Neurophilosophy

Seeing with sound: The boy who echolocates



Here’s the first 10 minutes of a documentary called Extraordinary People: The Boy Who Sees Without Eyes. It’s about Ben Underwood, a blind teenager from Sacramento who uses echolocation

At the age of 2, Underwood was diagnosed with retinoblastoma, a rare form of cancer that that affects about one in 5 million children. One year later, his eyes were surgically removed, to prevent the tumour from spreading throught the optic nerve and into the brain.

Soon after his surgery, Underwood realized that he could use echoes to determine the positions of objects, and began to develop this “six sense.” His ability to echolocate is now so sophisticated that he can ride a bike, skateboard and play computer games.

Watch the rest of The Boy Who Sees Without Eyes on You Tube.

Comments

  1. #1 Homie Bear
    October 22, 2007

    I saw that guy on Oprah once. He’s really amazing. Kind of mind-blowing, really.

  2. #2 Ahcuah
    October 22, 2007

    . . . retinoblastoma, a rare form of cancer that that affects about one in 5 children.

    One in 5? Surely you left out some zeros here.

  3. #3 Josh Charles
    October 23, 2007

    When I first heard about this, I thought it was a hoax or urban myth. I guess not?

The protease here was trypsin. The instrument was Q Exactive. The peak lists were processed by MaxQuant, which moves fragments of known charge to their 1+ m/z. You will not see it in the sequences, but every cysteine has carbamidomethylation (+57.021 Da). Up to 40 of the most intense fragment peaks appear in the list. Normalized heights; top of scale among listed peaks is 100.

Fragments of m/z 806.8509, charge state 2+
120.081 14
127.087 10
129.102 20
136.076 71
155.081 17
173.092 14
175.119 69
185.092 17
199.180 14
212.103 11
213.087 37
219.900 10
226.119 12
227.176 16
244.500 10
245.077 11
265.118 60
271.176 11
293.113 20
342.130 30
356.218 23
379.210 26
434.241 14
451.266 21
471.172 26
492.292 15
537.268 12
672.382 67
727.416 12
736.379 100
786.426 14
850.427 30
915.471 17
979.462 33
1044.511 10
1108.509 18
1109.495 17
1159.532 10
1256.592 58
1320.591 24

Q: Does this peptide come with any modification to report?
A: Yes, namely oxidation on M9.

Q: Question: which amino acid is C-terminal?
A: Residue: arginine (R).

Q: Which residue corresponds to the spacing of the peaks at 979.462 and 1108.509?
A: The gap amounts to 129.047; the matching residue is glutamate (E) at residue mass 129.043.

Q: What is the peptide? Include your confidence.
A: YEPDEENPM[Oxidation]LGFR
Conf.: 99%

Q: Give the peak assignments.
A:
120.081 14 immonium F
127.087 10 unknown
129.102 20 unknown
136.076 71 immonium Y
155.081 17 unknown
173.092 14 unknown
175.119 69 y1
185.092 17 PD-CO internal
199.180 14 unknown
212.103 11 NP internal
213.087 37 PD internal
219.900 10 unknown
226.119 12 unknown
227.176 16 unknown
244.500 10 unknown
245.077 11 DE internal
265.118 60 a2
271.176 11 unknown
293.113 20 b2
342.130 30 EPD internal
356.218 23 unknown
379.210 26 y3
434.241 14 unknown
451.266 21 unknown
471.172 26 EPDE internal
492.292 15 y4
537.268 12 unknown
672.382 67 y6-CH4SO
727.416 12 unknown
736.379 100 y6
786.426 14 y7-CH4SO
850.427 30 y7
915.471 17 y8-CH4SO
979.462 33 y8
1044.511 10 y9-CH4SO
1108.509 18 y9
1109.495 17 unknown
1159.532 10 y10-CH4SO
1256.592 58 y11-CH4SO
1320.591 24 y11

4. #4 Amiya Sarkar
    October 23, 2007

    You didn’t mention the frequency of sound he emanates. Is it in the audible range? Interference (noise) is more likely at 20Hz to 20kHz frequencies.

  5. #5 Mo
    October 23, 2007

    Ahcuah – yeah…all six!

    Amiya – I read somewhere that he emits 2 audible clicks per second.

  6. #6 Pete Martin
    October 24, 2007

    about 1 minute 2 in…

    How exactly does one echolocate onto a screen of a Nintendo DS?

  7. #7 dizzle
    October 24, 2007

    When he plays video games he is using sound cues from the games, not echolocation. The clicks emits are just tongue clicks and sound similar to dolphin clicks. They are easy to mimic.

    I’ve seen the entire documentary and it’s very interesting. They even do research to find out exactly what the limits are of his echolocation by having him attempt to identify different objects.

    Thinner objects are more difficult for him to locate of course. Round objects are also more problematic because they echo sounds back in a more dispersed pattern.

    A large portion is also dedicated to his over reliance on echolocation. He refuses to carry a cane because he feels that it is a symbol of disability.

  8. #8 pyko
    October 24, 2007

    wow, that is just amazing! We learnt in psychology that sometimes if you lose an important sense other senses become stronger than normal – though I guess this is an extreme case!

    and it is 6 in a million children that get retinoblastoma.

    hmm, but yes, i wonder how he plays the DS?

  9. #9 Nestor
    November 1, 2007

    Hm, looks like the video was removed – I’d heard of this kid, was looking forward to seeing him in action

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